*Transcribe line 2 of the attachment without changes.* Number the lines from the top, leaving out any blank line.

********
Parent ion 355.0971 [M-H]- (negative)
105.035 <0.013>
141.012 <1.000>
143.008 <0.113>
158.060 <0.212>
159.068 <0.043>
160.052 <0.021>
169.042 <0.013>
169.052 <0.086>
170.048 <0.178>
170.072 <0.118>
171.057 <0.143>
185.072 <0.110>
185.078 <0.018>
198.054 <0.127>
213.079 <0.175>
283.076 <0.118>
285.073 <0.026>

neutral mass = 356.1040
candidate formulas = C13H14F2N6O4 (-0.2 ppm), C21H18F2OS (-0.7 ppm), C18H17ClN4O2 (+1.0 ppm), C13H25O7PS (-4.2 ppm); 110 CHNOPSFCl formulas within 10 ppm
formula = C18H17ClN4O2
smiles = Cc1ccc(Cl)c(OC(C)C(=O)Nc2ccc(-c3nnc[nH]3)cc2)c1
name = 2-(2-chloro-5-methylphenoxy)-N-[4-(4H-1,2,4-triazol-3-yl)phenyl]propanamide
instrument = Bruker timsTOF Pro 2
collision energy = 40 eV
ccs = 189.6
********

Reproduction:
105.035 <0.013>